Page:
The advertising industry continuously takes new measures and develops new technology to identify and eliminate illegitimate inventory. In the last two years, the Interactive Advertising Bureau (IAB) Tech Lab, along with their technical working groups and committees which include players from across the advertising ecosystem, has released a few notable standards for safeguarding digital video inventory.
A few of these standards include:
- Ads.txt, introduced in June of 2017, IAB’s Authorized Digital Sellers specification was released to assist media owners with a standardized means to publicly declare to buyers the companies they have authorized to sell their desktop and mobile web inventory on their behalf to prevent “bad actors” from profiting from counterfeit inventory.
- Apps-ads.txt, over a year later, in March of 2019, the IAB released an extension of the ads.txt standard, called Authorized Sellers for Apps, for mobile app and OTT inventory.
- Ads.cert, the latest specification, which hinges on the adoption of OpenRTB 3.0, increases transparency by exposing if any details from the original ad request were modified or tampered with at any point in the supply path. The specification aims to give buyers peace of mind that the ad opportunity is being correctly represented in the bid request.
- Sellers.json: A new specification currently in public comment, Sellers.json, aims to continue the broader efforts to eliminate bad actors within the industry. Simply put, Sellers.json is a mechanism to allow buyers to know what business entity is getting paid for any given impression.
- SupplyChain: Another new specification currently in public comment, SupplyChain, will allow buyers to see the full chain of custody for a given impression. In other words, the program aims to show every time an impression opportunity changes hands and who is within the chain.
These specifications apply to digital video inventory across the board — from desktop, to mobile web, mobile app, and connected TV inventory — to authorize inventory and essentially eliminate any bad actors and entities who are not adding value to the ecosystem. The end goal is buyers having confidence in their ad buys and media owners ensuring their inventory is not being counterfeited.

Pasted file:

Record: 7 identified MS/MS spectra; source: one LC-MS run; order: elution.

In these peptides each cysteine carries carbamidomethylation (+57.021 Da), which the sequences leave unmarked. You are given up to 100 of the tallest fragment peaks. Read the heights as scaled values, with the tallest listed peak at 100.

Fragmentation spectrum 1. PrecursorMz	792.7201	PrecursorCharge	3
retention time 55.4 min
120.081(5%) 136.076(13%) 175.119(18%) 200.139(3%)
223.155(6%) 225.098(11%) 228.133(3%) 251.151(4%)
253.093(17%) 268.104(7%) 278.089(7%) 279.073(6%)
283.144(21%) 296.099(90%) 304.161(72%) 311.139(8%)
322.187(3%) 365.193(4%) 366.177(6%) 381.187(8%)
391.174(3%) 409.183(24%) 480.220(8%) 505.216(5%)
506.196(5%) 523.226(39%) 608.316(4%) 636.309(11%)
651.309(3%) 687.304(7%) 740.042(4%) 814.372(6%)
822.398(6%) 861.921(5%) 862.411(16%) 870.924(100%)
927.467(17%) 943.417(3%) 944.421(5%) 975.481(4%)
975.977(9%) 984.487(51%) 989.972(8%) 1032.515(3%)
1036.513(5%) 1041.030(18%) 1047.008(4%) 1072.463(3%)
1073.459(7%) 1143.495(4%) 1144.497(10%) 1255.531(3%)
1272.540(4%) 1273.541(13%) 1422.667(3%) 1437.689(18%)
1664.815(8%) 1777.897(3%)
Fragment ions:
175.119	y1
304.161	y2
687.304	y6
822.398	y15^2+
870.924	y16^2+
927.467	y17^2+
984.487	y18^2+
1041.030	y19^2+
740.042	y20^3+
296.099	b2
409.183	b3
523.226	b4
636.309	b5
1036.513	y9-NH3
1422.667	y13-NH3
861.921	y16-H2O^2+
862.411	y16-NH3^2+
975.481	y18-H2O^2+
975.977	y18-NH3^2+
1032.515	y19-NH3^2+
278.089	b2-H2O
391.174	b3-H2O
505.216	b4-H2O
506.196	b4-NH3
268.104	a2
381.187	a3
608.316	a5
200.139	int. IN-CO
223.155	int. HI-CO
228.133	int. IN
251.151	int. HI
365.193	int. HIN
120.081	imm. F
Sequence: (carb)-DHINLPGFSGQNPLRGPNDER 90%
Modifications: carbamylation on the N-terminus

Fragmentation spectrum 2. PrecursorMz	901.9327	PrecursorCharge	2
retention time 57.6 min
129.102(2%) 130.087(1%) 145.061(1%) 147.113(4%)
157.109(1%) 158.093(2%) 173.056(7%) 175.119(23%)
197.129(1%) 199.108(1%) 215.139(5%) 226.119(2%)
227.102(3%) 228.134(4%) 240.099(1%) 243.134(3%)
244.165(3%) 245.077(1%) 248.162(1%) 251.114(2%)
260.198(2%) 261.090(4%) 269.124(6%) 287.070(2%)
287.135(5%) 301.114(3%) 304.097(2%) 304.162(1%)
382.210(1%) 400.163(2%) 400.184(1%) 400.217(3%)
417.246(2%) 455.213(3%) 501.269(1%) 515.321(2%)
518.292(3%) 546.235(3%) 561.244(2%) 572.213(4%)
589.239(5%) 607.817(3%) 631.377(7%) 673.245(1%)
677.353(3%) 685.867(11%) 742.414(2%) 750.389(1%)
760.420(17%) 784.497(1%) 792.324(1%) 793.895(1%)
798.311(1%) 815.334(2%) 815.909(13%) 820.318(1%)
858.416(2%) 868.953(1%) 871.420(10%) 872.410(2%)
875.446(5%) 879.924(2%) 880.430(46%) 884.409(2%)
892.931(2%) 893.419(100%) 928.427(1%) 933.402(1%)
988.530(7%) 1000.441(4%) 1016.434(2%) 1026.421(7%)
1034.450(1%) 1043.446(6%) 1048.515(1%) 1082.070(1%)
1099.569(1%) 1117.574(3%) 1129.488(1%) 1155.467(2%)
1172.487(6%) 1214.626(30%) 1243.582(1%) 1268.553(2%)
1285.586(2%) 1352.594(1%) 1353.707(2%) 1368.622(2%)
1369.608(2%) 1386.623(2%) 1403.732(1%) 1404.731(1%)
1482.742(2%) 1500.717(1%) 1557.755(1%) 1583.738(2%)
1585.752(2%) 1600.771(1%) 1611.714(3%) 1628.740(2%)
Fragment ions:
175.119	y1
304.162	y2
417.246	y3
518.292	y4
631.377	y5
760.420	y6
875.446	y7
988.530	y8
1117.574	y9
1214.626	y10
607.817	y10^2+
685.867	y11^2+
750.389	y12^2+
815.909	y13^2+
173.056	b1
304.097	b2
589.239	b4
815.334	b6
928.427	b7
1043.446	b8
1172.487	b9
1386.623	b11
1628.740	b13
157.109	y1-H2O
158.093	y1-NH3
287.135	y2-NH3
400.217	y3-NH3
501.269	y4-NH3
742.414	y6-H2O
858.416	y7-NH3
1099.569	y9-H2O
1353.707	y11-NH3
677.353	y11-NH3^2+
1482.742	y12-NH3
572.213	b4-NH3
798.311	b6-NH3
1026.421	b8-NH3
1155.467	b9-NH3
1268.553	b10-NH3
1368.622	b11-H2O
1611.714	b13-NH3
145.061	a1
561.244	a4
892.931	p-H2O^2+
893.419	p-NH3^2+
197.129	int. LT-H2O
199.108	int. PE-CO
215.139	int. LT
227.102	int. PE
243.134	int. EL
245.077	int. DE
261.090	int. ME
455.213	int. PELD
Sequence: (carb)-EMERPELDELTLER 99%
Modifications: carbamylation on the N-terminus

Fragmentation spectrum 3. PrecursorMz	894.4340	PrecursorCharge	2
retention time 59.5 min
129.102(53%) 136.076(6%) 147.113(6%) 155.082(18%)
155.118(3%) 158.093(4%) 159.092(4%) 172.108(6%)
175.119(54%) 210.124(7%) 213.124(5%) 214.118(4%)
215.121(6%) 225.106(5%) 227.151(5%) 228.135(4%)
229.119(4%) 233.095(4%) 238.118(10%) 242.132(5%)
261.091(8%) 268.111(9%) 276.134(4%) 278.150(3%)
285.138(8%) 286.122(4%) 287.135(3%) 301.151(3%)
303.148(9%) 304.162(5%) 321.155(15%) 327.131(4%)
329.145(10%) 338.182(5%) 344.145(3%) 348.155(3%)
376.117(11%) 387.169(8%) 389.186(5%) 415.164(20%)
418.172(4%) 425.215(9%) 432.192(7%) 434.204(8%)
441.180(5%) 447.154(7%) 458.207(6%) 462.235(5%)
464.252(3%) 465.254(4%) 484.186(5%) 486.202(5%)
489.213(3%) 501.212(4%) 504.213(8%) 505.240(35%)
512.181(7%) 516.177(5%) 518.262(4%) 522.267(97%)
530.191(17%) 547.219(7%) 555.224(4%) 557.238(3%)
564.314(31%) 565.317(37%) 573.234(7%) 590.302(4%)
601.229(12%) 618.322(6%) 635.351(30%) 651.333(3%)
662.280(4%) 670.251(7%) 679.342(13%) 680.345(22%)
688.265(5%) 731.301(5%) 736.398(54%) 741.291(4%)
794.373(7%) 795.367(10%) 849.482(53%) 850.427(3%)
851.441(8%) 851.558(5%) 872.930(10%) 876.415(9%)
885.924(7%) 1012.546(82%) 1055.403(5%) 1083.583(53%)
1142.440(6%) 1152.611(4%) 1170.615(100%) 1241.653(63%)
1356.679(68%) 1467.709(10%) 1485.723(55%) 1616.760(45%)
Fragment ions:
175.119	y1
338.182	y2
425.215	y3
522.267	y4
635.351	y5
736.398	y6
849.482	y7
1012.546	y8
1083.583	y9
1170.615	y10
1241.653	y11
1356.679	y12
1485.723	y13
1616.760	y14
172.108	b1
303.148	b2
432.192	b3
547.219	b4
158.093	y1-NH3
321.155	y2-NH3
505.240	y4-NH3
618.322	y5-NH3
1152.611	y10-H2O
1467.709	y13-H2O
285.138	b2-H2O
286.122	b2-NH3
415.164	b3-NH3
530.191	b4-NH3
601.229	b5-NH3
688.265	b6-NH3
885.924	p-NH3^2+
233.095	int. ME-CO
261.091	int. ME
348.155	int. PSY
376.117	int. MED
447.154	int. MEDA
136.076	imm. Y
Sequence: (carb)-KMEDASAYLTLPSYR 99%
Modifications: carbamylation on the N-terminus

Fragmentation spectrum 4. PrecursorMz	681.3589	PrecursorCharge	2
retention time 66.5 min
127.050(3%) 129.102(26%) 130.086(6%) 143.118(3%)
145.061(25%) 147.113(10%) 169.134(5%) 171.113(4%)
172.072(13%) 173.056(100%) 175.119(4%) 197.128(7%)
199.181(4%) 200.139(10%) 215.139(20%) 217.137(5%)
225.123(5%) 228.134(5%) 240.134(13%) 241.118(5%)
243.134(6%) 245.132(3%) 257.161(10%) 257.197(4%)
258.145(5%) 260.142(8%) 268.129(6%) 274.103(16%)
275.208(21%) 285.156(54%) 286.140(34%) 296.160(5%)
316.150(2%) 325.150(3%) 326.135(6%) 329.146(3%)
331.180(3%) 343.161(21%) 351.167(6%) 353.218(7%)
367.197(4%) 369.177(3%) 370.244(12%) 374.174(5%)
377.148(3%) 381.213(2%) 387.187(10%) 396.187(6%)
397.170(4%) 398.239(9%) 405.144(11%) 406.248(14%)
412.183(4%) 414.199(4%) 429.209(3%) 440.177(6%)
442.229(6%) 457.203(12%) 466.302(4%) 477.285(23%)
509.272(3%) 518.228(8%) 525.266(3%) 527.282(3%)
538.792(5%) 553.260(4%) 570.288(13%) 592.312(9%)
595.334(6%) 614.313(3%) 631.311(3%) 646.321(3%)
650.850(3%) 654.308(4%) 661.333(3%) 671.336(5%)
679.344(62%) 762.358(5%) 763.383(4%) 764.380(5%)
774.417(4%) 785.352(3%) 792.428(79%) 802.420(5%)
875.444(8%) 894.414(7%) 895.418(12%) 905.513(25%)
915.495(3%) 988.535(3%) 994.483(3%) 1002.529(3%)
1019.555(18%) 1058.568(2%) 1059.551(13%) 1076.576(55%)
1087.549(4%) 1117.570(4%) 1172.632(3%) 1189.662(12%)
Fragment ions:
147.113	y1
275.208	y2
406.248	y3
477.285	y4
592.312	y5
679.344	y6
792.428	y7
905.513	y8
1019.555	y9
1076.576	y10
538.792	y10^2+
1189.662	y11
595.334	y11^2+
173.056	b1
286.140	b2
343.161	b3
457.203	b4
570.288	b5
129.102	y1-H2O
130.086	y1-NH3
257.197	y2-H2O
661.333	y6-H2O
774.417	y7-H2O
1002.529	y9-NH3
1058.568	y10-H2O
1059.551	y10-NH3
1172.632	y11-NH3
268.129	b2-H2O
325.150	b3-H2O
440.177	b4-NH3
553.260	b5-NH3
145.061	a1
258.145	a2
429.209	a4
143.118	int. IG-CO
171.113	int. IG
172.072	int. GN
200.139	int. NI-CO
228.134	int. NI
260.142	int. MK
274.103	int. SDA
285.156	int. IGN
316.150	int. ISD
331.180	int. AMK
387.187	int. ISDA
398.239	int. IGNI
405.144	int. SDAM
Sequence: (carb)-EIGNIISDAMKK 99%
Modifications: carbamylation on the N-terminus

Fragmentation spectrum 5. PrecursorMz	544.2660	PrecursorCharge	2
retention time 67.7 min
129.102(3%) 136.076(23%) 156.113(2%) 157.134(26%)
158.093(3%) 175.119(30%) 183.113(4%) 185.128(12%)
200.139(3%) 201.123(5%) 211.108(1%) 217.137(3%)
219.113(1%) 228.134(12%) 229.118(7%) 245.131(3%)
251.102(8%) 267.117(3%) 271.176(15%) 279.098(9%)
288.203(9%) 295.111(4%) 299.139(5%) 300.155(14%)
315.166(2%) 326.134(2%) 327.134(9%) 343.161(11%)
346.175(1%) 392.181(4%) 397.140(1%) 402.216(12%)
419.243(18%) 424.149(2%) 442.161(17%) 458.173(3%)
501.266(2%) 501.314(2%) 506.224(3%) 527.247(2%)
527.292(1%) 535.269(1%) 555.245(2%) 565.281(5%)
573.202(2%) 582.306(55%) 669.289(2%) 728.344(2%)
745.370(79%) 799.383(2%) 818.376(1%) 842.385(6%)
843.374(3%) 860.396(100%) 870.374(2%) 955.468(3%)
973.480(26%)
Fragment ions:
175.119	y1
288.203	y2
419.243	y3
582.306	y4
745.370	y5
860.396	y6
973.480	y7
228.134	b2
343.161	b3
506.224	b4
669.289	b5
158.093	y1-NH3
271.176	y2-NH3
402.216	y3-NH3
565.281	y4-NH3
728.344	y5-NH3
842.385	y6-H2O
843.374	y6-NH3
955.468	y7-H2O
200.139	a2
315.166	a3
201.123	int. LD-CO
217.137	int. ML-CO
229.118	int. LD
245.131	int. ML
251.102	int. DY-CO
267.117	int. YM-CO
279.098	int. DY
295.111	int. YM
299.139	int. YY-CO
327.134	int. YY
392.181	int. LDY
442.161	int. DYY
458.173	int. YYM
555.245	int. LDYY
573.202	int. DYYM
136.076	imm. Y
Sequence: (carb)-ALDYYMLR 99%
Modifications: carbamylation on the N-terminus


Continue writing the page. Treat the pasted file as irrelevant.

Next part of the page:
At SpotX, we have a full-time, in-house team dedicated to brand safety efforts to safeguard advertiser investments and protect media owners’ inventory from being devalued. In addition, we partner with best-in-class, MRC-certified companies, such as DoubleVerify, MOAT, Zvelo and Similarweb to provide third-party validation on inventory. SpotX is also one of the first companies to achieve platinum status with the Trustworthy Accountability Group (TAG). In fact, SpotX is one of the only companies to be independently validated within TAG which entails an independent auditing firm checking our work and validating the checks and balances we have in place to combat fraud, malware, piracy, and inventory transparency.
Even so, SpotX recommends the following best practices to buyers to protect their video investments:
- Optimize your supply chain: Only work with media owners and device manufacturers you know and trust.
- Be wary of suspicious activity: Question well-known apps and where your inventory if coming from if you are not buying direct. Also, high-volume apps that are not well-known, cannot be found in searches, and/or have low CPMs are red flags when it comes to connected TV inventory.
- Clicks should be few, if any, on connected TV inventory: Take extra precaution if reporting shows clicks. Unless you are specifically running supported interactive creatives, be wary if reporting includes clicks.
- Verify IP addresses and user agents: If possible, understand if the IP and UA is publisher-provided or if the data will be validated via header information. If a third-party provider is in place and can be leveraged in connected environments, buyers can also utilize their own third-party data to influence decisions.
- Conduct the sniff test: At SpotX, we’re strong believers in if something seems too good to be true, it probably is. We encourage all partners to take a similar approach, especially discounted inventory from sources that seem too good to be true.
- Demand transparency: Ask for information around who is getting paid for impressions and how those entities acquired inventory. Many times you’ll find out entities getting paid for impressions do not have any relationship with the inventory being sold.
At SpotX, we don’t accept fraud as a cost of doing business and, furthermore, work to provide advertisers with the ability to buy with confidence from the marketplace type of their choosing with access to a diverse set of inventory options that best suits their needs.
Specialist, Advanced Solutions Group at SpotX